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Meetings: My Close-Encounter with a Presbyterian Professor

In 1996, I received my doctorate from the San Francisco Theological Seminary in San Anselmo (SFTS), California.  SFTS is really a gorgeous school, nestled in the foothills of Marin County. One could hardly have asked for a better place to study and engage so many thought-provoking teachers. I believe I was the first rabbi ever to go through their Doctorate of Ministry program. It proved to be a wonderful learning experience that introduced me to Biblical Greek, Christian biblical exegesis, history, ethics, spirituality, and theology.  For that, I will be eternally grateful.

By the way, SFTS is a Presbyterian seminary.

Walter Davis was one of the Seminary’s most important leaders while I was there. Walt, (who fought in Vietnam) and I became pretty good friends. I remember him taking me aside after I finished attending a lecture given by Lewis Rambo (he is no relation to Sylvester Stallone ). During one 1995 summer session, Walt said to me, “Michael, I really must apologize for the Presbyterian Church’s failure to come to the Jewish people’s aid during the Holocaust.”

Surprised, I thought about his remarks and said to him, “Walt, if you really want your Church to atone for their apathy during the Holocaust, there is something important your Church can do.” He asked, “What can we do?”  I replied, “Be a friend of the State of Israel—have your Church do everything in its power to make a difference in ensuring Israel’s health and stability. Your Church’s work would go a long way in making up what the Church failed to achieve in the dark days of the Holocaust.” Walt promised me that he would see to it that the Church would become a good friend of Israel.”

Martin Buber often wrote about the spiritual meetings people have and how they sometimes function like miniature epiphanies from God in our lives. I believe Buber’s insights are correct. I might have forgotten about this mystically-directed conversation had it none been for the Presbyterian Church’s animus against the State of Israel.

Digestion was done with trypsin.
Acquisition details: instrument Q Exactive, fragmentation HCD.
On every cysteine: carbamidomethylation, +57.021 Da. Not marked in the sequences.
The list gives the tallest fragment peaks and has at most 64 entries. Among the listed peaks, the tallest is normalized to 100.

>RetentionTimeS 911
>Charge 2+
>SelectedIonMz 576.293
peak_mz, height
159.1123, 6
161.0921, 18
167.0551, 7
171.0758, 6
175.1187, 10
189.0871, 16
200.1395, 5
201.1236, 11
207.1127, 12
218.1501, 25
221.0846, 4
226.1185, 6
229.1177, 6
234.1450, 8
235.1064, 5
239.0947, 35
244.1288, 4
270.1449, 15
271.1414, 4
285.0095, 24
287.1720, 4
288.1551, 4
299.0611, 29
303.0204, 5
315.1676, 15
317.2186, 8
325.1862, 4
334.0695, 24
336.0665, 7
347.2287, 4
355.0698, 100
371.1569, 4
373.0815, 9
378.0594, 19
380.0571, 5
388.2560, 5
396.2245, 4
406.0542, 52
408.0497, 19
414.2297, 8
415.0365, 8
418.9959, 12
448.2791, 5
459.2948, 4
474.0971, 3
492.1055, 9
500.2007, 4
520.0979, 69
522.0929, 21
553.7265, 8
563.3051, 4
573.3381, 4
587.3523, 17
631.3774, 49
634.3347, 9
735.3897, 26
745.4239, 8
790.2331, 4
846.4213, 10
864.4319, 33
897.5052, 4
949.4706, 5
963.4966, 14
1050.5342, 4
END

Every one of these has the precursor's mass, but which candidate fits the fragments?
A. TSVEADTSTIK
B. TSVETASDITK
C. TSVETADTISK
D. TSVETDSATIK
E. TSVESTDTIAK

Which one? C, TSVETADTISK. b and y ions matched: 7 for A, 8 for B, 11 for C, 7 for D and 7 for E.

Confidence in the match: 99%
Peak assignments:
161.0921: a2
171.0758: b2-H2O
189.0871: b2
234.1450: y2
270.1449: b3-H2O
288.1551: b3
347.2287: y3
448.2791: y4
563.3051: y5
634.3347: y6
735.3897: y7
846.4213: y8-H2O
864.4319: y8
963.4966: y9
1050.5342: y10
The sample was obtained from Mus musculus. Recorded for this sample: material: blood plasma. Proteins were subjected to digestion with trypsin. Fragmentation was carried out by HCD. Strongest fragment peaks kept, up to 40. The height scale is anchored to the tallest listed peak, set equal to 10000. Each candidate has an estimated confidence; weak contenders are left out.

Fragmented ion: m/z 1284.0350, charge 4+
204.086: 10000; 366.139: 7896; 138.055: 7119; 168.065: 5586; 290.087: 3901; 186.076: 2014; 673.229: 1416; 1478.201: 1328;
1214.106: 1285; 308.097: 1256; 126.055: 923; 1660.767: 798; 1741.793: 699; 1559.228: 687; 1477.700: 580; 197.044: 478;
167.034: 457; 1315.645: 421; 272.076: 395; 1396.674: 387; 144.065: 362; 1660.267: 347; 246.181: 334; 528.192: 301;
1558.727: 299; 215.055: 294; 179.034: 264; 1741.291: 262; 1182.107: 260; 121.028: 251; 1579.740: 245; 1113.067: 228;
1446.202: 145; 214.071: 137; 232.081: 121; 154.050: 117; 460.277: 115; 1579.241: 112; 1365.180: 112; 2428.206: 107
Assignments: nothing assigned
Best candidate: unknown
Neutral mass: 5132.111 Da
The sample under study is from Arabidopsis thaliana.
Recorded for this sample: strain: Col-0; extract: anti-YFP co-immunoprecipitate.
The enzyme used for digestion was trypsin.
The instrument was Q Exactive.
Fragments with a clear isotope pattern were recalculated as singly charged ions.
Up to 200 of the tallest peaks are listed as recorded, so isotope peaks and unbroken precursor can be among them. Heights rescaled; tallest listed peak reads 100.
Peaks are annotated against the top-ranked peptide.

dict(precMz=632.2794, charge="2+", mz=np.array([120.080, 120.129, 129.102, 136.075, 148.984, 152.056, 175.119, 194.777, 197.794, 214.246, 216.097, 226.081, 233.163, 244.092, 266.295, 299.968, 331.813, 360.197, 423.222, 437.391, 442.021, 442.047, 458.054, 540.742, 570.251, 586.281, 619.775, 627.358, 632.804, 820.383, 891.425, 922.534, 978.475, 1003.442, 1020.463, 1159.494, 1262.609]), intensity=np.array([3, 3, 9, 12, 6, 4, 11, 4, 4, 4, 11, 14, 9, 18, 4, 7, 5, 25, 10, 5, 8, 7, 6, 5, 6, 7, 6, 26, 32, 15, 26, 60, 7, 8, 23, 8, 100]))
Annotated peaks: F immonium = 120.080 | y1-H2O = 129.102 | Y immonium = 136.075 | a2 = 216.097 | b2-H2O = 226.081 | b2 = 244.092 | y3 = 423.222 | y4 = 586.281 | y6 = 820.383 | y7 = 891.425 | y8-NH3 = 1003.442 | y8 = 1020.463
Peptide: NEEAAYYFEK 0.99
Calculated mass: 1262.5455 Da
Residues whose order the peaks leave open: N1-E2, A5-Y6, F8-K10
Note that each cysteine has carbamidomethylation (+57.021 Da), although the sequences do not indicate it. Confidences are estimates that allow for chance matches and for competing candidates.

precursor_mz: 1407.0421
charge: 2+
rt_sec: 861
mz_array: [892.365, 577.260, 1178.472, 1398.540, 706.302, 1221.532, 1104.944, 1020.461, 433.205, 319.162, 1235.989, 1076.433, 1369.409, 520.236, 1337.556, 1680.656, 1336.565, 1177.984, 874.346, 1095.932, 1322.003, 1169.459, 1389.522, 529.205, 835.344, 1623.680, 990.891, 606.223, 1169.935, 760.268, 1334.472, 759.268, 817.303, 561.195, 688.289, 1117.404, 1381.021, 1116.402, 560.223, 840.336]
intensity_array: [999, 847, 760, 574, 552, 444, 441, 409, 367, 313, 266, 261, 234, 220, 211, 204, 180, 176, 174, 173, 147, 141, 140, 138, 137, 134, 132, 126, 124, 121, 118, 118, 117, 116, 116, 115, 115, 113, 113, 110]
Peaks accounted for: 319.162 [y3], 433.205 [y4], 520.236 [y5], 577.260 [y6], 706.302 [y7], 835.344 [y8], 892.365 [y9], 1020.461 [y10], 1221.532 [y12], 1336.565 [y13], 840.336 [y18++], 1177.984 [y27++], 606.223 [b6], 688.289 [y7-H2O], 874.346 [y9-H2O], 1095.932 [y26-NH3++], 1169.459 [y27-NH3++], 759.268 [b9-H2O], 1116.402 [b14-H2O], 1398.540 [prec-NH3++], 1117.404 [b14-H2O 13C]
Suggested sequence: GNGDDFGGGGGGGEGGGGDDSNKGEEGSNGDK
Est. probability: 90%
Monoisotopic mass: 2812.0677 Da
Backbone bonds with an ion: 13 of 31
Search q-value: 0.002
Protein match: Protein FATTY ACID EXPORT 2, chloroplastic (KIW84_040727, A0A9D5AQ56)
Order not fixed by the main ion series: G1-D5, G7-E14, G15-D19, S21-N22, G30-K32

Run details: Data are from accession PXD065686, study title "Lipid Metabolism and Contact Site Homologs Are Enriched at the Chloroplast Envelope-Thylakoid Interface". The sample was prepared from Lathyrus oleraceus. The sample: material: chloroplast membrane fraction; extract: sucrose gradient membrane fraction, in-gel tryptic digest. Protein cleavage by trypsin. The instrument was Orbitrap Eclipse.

In 2004, the Church wanted to approve a policy of divestment from Israel. Unpopular with church members, it was later rescinded.

In 2008, church leaders attempted to re-engineer the Church’s Middle East policies and created a committee that unabashedly maintains anti-Israel policies. One supporter of Israel who served as a member of this committee, quit in protest after he saw their radical agenda.

This was the proposed agenda:

•  the report calls for the US to withhold financial and military aid to Israel

•  the US  apologizes to Palestinians for even conceding that Israel has a right to exist

•  the US  declares that Israel, if defined as a Jewish State, must be inherently racist

•  US embraces the Kairos Palestine Document, produced by Palestinian Christians, calling for boycott and sanctions against Israel and endorses full Palestinian ‘right of return‘ to Israel which would lead to the demise of the Jewish democratic state

•  US denies any connection between biblical covenants and the Jewish people. Israel’s history, it claims, begins only with the Holocaust, a nation mistakenly created by Western powers at the expense of the Palestinian people to solve the ‘Jewish problem’

I believe that the Jewish talk-show host Dennis Prager said it best:

“I have argued in this column that the greatest sin is committing evil in God’s name. As bad as the evil committed by secularists, such as communists and Nazis, has ever been, the most grievous evil is that which is committed in the name of God. For not only do religious evils harm their victims, they also do lasting damage to God-based morality, which those of us who believe in God and religion consider the only viable antidote to evil. That is why Islamic terror is so evil. Not only because it targets the most innocent of people for death and torture, but because it does so in the name of Allah and Islam.